Page 862-863, transcribed by Carolyn Ward from History of Butler County, Kansas by Vol. P. Mooney. Standard Publishing Company, Lawrence, Kan.: 1916. ill.; 894 pgs.


Thomas H. Overstreet, a Butler county pioneer and Civil war veteran, who has made his home in Little Walnut township for the past forty-four years, is a native of Kentucky. He was born in Mercer county and is a son of Harding Overstreet. The father was a stone mason and farmer. Mr. Overstreet located on government land in Little Walnut township in 1872, and since that time has been engaged in farming and stock raising. He is one of the men whose industry and foresight have made Butler county one of the leading counties in the great State of Kansas.

Mr. Overstreet was married in October, 1865, to Miss Sarah Jane Beasley, and the following children have been born to this union: Mrs. Ida Sinkhorn, Wichita, Kans.; Mrs. Delitha Dawson, Wichita, Kans.; William, Wichita, Kans.; Hardy, Elgin, Kans.; Mrs. Gertrude Tabing, Leon, Kans.

When Thomas Overstreet came to Butler county the country was in a new and undeveloped state. Conveniences and accommodations were few, and, like the other early day pioneers, he made the best of the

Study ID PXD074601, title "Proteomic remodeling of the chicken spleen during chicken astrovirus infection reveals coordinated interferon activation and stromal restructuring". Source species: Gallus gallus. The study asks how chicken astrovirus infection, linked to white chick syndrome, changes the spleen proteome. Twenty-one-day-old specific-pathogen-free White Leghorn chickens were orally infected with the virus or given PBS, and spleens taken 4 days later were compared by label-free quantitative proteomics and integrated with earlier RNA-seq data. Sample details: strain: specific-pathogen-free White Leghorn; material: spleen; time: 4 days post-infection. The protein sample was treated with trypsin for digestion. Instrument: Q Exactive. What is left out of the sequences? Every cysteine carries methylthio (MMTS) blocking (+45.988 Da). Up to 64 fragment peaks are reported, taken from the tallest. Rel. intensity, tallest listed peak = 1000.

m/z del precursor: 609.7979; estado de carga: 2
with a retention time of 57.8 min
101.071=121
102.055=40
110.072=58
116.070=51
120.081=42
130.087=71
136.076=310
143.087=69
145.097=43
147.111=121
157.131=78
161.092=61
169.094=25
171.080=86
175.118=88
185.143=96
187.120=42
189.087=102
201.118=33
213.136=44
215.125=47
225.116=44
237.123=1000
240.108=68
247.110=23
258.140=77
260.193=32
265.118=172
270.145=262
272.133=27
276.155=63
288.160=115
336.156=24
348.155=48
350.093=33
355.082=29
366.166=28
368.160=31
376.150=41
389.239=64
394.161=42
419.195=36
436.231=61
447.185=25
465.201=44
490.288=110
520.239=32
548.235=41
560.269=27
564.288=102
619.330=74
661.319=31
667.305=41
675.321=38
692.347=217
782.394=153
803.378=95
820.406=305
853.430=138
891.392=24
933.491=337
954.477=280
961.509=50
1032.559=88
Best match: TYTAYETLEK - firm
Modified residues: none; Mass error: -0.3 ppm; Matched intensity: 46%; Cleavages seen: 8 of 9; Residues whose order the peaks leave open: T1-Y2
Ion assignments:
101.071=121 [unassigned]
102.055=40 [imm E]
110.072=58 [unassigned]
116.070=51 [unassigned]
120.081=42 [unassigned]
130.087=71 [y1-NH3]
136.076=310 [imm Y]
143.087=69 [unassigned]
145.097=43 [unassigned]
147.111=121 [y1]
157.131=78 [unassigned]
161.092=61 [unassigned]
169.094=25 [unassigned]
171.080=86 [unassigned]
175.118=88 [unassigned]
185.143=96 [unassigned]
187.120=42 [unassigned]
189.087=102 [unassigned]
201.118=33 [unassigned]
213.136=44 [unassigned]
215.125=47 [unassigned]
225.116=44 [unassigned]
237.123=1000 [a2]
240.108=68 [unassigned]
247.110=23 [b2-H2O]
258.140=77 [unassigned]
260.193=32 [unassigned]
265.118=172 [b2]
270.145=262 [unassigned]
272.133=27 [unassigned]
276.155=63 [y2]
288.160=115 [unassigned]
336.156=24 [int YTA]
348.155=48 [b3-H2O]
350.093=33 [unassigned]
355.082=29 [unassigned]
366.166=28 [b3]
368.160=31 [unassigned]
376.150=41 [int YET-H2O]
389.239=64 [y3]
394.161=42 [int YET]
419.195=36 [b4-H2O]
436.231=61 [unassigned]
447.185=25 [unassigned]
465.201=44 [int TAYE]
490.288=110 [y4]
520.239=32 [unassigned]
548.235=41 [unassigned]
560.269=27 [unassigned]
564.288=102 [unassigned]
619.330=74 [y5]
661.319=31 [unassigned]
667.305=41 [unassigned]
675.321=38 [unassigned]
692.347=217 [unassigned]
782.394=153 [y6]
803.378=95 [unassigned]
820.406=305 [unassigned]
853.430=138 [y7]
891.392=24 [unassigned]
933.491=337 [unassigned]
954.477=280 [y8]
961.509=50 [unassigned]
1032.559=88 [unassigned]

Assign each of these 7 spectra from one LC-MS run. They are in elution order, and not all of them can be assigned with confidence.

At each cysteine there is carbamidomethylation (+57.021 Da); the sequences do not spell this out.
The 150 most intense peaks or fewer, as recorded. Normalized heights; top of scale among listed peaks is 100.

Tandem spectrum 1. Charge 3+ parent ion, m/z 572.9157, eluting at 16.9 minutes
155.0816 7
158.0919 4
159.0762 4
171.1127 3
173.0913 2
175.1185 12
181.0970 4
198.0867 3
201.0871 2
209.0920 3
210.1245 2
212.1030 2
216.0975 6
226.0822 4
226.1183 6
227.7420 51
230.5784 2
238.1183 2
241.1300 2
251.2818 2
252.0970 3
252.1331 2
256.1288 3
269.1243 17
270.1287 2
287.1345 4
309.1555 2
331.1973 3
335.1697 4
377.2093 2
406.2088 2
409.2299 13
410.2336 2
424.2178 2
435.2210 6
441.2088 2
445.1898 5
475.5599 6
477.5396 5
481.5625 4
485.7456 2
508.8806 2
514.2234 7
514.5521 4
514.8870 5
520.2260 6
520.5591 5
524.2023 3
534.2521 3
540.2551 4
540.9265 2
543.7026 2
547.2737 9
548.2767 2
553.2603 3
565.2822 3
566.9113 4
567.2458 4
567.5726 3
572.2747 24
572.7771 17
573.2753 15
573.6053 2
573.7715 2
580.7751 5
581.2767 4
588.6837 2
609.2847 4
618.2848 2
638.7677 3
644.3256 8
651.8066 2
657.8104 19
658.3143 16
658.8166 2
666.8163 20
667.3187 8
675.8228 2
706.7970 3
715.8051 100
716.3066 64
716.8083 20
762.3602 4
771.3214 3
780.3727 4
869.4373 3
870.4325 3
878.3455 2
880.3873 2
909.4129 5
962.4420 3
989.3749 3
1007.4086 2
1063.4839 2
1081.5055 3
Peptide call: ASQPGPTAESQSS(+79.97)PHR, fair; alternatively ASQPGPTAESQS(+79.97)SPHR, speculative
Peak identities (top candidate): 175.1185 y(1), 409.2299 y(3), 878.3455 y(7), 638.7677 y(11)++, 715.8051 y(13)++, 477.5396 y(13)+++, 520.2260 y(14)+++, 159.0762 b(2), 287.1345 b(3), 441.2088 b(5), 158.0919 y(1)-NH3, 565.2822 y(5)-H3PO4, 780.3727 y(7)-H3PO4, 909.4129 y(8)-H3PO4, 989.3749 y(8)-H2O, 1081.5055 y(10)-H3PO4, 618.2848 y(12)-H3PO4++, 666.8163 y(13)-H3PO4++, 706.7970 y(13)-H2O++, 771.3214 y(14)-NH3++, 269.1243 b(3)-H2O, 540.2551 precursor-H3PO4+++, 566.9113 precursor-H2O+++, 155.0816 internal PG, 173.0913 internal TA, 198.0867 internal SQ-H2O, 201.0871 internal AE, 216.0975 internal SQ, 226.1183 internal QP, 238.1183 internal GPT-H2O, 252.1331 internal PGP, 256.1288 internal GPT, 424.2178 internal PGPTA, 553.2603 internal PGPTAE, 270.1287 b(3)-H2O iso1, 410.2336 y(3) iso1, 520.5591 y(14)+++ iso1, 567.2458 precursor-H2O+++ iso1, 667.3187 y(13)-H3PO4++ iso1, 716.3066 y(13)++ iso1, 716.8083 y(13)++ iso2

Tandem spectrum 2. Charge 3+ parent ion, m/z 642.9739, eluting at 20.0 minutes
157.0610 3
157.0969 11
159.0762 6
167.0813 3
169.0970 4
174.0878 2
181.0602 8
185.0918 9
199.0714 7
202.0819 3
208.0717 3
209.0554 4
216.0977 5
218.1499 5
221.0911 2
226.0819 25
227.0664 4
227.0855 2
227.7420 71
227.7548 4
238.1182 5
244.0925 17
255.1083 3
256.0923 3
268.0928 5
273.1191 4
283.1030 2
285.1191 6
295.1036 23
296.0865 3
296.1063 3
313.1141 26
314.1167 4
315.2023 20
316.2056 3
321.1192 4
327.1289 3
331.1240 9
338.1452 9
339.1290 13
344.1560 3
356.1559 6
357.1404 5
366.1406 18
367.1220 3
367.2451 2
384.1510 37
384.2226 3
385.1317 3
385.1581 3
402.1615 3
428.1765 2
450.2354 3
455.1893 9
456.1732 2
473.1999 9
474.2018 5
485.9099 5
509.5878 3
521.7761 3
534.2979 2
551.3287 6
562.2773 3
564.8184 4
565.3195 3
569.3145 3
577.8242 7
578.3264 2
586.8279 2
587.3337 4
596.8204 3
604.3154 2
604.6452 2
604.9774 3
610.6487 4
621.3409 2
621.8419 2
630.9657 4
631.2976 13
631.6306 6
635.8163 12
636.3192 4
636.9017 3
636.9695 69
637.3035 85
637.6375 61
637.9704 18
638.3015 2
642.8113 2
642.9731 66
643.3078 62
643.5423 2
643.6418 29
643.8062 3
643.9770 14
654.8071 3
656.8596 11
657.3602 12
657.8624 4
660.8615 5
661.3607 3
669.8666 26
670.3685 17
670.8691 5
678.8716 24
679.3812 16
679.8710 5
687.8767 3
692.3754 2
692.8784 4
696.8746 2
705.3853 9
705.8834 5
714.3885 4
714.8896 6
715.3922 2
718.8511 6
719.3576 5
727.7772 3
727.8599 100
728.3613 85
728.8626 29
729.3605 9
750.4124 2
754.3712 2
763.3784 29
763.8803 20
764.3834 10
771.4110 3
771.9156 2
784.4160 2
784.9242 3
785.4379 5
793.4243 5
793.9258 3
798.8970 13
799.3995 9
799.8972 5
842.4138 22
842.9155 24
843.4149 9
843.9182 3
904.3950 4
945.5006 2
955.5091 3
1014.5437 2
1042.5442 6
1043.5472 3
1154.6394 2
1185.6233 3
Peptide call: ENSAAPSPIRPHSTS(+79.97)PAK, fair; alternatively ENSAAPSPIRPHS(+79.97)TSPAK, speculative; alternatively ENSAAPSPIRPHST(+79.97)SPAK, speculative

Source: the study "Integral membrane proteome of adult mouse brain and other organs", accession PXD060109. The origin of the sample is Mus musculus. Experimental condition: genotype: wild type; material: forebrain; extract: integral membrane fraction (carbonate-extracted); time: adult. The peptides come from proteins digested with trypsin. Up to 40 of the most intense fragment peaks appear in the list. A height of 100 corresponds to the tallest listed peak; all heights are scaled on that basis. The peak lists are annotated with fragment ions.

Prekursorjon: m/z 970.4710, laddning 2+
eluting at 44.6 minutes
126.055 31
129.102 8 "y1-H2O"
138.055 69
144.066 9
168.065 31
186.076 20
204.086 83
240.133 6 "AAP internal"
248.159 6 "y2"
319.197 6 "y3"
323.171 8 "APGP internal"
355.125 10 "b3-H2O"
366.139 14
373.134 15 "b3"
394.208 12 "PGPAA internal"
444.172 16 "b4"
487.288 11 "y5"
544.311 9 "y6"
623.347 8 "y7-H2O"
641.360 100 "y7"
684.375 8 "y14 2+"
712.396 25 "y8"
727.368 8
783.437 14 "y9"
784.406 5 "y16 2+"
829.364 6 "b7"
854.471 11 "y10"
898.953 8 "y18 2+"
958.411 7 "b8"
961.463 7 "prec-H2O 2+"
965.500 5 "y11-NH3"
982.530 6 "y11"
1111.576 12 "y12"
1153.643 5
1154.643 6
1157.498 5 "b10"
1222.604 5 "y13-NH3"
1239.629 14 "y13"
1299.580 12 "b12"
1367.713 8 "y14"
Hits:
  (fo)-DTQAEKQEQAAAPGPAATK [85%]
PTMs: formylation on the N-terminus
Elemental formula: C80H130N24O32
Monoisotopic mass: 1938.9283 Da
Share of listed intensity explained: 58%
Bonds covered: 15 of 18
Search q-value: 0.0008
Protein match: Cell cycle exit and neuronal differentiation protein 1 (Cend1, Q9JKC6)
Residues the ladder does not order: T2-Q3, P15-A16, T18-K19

situation, with a view of building a home for himself and his family. He endured the many hardships incident to pioneer life and enjoyed few luxuries, but he lived to be rewarded and was not disappointed. He reared his family in a way that they are a credit to their parents and to the community—the highest type of American citizenship. They are all prosperous and well-to-do, and in view of all this, Mr. Overstreet and his wife may well spend the remainder of their days in the consciousness of the fact that they have lived successful lives and contributed their part towards a better and higher civilization. This noble band of pioneers who reclaimed the great American desert are rapidly passing away, and it is but fitting that a work of this character should chronicle something of the lives and deeds of those who did their part nobly and well. It may be said of Thomas Overstreet that as a soldier and a pioneer he fought a good fight.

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